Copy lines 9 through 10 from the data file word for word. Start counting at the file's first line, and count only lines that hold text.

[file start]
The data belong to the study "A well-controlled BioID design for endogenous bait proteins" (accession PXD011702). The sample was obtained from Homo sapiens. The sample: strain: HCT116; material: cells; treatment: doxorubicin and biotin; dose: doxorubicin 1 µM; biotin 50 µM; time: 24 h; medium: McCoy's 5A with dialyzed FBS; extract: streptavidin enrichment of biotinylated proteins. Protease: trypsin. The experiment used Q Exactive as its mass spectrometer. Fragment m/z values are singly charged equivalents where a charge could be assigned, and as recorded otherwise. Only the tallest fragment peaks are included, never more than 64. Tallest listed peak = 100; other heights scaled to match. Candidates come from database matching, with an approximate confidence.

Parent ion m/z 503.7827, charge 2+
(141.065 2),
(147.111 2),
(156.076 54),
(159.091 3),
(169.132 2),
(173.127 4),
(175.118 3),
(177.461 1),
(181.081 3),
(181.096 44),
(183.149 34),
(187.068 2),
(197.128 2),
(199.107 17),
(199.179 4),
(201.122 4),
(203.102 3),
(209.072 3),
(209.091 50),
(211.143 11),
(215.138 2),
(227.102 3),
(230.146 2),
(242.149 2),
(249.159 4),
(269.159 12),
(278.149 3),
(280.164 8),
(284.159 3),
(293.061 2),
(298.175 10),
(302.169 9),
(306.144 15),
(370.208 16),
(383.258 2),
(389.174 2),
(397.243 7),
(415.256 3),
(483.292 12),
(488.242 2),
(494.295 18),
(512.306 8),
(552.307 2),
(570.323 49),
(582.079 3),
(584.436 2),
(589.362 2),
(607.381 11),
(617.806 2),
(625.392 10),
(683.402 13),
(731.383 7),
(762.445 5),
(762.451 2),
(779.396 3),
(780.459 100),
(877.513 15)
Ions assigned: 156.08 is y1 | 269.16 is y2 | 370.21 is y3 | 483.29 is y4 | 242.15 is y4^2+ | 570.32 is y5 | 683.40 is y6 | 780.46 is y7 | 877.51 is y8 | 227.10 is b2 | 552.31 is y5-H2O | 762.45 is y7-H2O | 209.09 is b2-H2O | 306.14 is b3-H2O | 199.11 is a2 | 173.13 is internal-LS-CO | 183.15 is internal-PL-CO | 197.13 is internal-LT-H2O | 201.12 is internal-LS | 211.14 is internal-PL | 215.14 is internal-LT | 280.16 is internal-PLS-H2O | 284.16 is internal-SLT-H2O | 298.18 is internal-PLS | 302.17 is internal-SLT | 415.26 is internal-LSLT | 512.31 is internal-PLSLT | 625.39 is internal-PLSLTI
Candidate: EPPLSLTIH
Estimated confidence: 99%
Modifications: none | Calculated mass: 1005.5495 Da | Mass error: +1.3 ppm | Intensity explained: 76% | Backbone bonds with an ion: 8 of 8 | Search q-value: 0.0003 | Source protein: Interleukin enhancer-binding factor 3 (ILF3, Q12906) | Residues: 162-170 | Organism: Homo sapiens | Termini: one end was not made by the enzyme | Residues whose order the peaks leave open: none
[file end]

(175.118 3),
(177.461 1),